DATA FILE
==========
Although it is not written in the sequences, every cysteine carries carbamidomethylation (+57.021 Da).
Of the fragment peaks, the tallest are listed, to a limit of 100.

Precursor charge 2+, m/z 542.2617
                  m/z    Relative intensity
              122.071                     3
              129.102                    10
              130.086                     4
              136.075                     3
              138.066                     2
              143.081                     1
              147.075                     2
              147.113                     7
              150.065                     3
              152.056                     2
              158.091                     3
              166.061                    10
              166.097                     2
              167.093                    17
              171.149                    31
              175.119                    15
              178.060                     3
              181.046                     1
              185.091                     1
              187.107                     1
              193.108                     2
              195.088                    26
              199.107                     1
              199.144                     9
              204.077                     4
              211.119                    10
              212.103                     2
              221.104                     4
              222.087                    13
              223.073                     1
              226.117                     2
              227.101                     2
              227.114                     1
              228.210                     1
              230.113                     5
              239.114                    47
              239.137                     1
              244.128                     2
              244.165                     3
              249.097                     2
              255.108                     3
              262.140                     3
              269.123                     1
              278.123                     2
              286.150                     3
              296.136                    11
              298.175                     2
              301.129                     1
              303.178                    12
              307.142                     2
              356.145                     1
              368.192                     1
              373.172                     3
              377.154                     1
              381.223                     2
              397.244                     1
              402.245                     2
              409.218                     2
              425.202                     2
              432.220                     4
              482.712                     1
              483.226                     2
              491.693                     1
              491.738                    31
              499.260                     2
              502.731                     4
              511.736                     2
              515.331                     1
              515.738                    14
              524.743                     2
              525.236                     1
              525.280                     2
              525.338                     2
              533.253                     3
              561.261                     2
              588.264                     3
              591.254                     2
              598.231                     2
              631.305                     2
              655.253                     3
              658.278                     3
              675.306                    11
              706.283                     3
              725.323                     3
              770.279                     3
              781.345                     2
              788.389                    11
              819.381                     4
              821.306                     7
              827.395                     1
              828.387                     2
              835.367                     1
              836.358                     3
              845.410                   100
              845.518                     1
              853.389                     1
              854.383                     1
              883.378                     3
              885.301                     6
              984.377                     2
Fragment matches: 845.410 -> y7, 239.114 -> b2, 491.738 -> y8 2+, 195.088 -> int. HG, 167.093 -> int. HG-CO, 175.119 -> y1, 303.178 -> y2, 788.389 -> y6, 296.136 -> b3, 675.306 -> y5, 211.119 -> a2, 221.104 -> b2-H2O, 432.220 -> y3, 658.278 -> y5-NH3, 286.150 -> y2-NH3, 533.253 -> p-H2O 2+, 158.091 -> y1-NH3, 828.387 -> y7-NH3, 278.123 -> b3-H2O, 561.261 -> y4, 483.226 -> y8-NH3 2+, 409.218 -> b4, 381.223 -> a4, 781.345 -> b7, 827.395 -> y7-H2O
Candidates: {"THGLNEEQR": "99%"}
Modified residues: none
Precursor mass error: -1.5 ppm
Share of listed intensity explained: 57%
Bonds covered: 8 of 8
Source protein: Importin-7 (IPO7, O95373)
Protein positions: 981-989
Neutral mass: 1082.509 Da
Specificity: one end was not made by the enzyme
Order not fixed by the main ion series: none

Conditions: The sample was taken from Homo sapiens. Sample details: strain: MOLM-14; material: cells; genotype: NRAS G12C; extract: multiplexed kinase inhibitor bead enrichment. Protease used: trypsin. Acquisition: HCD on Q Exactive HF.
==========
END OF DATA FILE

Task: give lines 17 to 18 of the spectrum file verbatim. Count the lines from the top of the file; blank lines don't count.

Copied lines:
              166.097                     2
              167.093                    17